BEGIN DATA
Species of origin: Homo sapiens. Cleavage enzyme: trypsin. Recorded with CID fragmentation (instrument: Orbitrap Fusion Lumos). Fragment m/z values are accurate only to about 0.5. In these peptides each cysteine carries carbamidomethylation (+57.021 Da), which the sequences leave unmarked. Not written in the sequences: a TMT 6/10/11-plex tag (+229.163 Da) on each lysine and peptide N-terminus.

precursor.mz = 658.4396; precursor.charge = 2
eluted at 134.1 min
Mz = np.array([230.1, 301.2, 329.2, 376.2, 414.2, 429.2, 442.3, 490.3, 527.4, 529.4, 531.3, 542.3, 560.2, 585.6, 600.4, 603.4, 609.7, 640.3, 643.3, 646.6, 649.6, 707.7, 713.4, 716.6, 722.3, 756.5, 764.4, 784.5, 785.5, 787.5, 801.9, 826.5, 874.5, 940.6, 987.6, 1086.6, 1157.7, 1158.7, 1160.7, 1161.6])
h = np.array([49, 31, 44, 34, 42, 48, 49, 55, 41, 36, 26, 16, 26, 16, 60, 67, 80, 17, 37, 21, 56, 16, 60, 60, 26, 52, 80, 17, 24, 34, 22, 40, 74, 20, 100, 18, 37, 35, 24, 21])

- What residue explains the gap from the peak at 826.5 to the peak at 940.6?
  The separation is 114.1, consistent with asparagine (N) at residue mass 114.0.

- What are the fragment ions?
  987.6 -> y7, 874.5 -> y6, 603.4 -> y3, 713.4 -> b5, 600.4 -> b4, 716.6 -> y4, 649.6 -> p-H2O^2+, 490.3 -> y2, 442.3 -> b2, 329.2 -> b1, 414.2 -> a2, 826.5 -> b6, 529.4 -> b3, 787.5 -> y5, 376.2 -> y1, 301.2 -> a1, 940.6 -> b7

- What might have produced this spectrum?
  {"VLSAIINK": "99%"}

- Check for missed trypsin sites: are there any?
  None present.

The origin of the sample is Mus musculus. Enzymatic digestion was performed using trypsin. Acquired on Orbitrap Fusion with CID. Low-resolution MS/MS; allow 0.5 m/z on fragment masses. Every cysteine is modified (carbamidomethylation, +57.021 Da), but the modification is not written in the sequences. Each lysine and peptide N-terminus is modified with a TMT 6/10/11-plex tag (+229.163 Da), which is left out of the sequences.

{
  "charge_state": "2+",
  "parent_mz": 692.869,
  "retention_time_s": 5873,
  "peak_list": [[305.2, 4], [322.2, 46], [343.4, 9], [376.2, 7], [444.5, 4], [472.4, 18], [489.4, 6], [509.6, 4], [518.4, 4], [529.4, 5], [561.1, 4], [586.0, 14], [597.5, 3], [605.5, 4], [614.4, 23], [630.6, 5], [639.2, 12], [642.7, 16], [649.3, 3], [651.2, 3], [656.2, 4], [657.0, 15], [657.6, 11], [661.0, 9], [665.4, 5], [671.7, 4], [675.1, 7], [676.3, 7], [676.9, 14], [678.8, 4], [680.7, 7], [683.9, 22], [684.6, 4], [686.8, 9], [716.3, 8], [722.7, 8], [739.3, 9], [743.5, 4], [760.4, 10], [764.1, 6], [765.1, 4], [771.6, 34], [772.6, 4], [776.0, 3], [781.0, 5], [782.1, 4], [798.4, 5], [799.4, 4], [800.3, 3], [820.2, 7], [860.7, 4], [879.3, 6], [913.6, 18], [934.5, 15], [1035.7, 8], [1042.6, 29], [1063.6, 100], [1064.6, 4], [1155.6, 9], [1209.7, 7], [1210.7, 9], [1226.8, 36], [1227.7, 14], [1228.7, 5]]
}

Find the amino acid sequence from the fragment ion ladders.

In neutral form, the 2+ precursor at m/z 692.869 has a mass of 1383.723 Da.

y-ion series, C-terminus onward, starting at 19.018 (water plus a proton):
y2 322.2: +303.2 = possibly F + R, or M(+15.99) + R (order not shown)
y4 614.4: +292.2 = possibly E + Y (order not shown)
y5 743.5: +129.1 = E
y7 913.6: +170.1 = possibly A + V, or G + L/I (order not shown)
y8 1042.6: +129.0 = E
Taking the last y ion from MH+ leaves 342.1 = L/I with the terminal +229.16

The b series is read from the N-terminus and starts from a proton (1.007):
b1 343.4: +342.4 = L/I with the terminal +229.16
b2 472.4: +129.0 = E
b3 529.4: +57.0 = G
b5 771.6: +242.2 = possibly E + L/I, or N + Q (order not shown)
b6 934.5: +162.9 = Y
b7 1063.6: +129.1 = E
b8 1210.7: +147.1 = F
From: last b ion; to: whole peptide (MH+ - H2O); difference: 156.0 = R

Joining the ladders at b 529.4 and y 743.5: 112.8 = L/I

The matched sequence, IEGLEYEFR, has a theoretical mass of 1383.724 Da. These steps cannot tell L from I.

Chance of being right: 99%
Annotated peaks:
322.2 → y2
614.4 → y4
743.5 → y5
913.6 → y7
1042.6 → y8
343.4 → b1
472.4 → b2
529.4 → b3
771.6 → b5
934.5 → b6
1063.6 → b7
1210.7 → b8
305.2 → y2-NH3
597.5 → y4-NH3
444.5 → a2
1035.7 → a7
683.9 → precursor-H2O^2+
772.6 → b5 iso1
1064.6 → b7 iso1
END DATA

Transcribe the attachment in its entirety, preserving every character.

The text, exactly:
Species of origin: Homo sapiens. Cleavage enzyme: trypsin. Recorded with CID fragmentation (instrument: Orbitrap Fusion Lumos). Fragment m/z values are accurate only to about 0.5. In these peptides each cysteine carries carbamidomethylation (+57.021 Da), which the sequences leave unmarked. Not written in the sequences: a TMT 6/10/11-plex tag (+229.163 Da) on each lysine and peptide N-terminus.

precursor.mz = 658.4396; precursor.charge = 2
eluted at 134.1 min
Mz = np.array([230.1, 301.2, 329.2, 376.2, 414.2, 429.2, 442.3, 490.3, 527.4, 529.4, 531.3, 542.3, 560.2, 585.6, 600.4, 603.4, 609.7, 640.3, 643.3, 646.6, 649.6, 707.7, 713.4, 716.6, 722.3, 756.5, 764.4, 784.5, 785.5, 787.5, 801.9, 826.5, 874.5, 940.6, 987.6, 1086.6, 1157.7, 1158.7, 1160.7, 1161.6])
h = np.array([49, 31, 44, 34, 42, 48, 49, 55, 41, 36, 26, 16, 26, 16, 60, 67, 80, 17, 37, 21, 56, 16, 60, 60, 26, 52, 80, 17, 24, 34, 22, 40, 74, 20, 100, 18, 37, 35, 24, 21])

- What residue explains the gap from the peak at 826.5 to the peak at 940.6?
  The separation is 114.1, consistent with asparagine (N) at residue mass 114.0.

- What are the fragment ions?
  987.6 -> y7, 874.5 -> y6, 603.4 -> y3, 713.4 -> b5, 600.4 -> b4, 716.6 -> y4, 649.6 -> p-H2O^2+, 490.3 -> y2, 442.3 -> b2, 329.2 -> b1, 414.2 -> a2, 826.5 -> b6, 529.4 -> b3, 787.5 -> y5, 376.2 -> y1, 301.2 -> a1, 940.6 -> b7

- What might have produced this spectrum?
  {"VLSAIINK": "99%"}

- Check for missed trypsin sites: are there any?
  None present.

The origin of the sample is Mus musculus. Enzymatic digestion was performed using trypsin. Acquired on Orbitrap Fusion with CID. Low-resolution MS/MS; allow 0.5 m/z on fragment masses. Every cysteine is modified (carbamidomethylation, +57.021 Da), but the modification is not written in the sequences. Each lysine and peptide N-terminus is modified with a TMT 6/10/11-plex tag (+229.163 Da), which is left out of the sequences.

{
  "charge_state": "2+",
  "parent_mz": 692.869,
  "retention_time_s": 5873,
  "peak_list": [[305.2, 4], [322.2, 46], [343.4, 9], [376.2, 7], [444.5, 4], [472.4, 18], [489.4, 6], [509.6, 4], [518.4, 4], [529.4, 5], [561.1, 4], [586.0, 14], [597.5, 3], [605.5, 4], [614.4, 23], [630.6, 5], [639.2, 12], [642.7, 16], [649.3, 3], [651.2, 3], [656.2, 4], [657.0, 15], [657.6, 11], [661.0, 9], [665.4, 5], [671.7, 4], [675.1, 7], [676.3, 7], [676.9, 14], [678.8, 4], [680.7, 7], [683.9, 22], [684.6, 4], [686.8, 9], [716.3, 8], [722.7, 8], [739.3, 9], [743.5, 4], [760.4, 10], [764.1, 6], [765.1, 4], [771.6, 34], [772.6, 4], [776.0, 3], [781.0, 5], [782.1, 4], [798.4, 5], [799.4, 4], [800.3, 3], [820.2, 7], [860.7, 4], [879.3, 6], [913.6, 18], [934.5, 15], [1035.7, 8], [1042.6, 29], [1063.6, 100], [1064.6, 4], [1155.6, 9], [1209.7, 7], [1210.7, 9], [1226.8, 36], [1227.7, 14], [1228.7, 5]]
}

Find the amino acid sequence from the fragment ion ladders.

In neutral form, the 2+ precursor at m/z 692.869 has a mass of 1383.723 Da.

y-ion series, C-terminus onward, starting at 19.018 (water plus a proton):
y2 322.2: +303.2 = possibly F + R, or M(+15.99) + R (order not shown)
y4 614.4: +292.2 = possibly E + Y (order not shown)
y5 743.5: +129.1 = E
y7 913.6: +170.1 = possibly A + V, or G + L/I (order not shown)
y8 1042.6: +129.0 = E
Taking the last y ion from MH+ leaves 342.1 = L/I with the terminal +229.16

The b series is read from the N-terminus and starts from a proton (1.007):
b1 343.4: +342.4 = L/I with the terminal +229.16
b2 472.4: +129.0 = E
b3 529.4: +57.0 = G
b5 771.6: +242.2 = possibly E + L/I, or N + Q (order not shown)
b6 934.5: +162.9 = Y
b7 1063.6: +129.1 = E
b8 1210.7: +147.1 = F
From: last b ion; to: whole peptide (MH+ - H2O); difference: 156.0 = R

Joining the ladders at b 529.4 and y 743.5: 112.8 = L/I

The matched sequence, IEGLEYEFR, has a theoretical mass of 1383.724 Da. These steps cannot tell L from I.

Chance of being right: 99%
Annotated peaks:
322.2 → y2
614.4 → y4
743.5 → y5
913.6 → y7
1042.6 → y8
343.4 → b1
472.4 → b2
529.4 → b3
771.6 → b5
934.5 → b6
1063.6 → b7
1210.7 → b8
305.2 → y2-NH3
597.5 → y4-NH3
444.5 → a2
1035.7 → a7
683.9 → precursor-H2O^2+
772.6 → b5 iso1
1064.6 → b7 iso1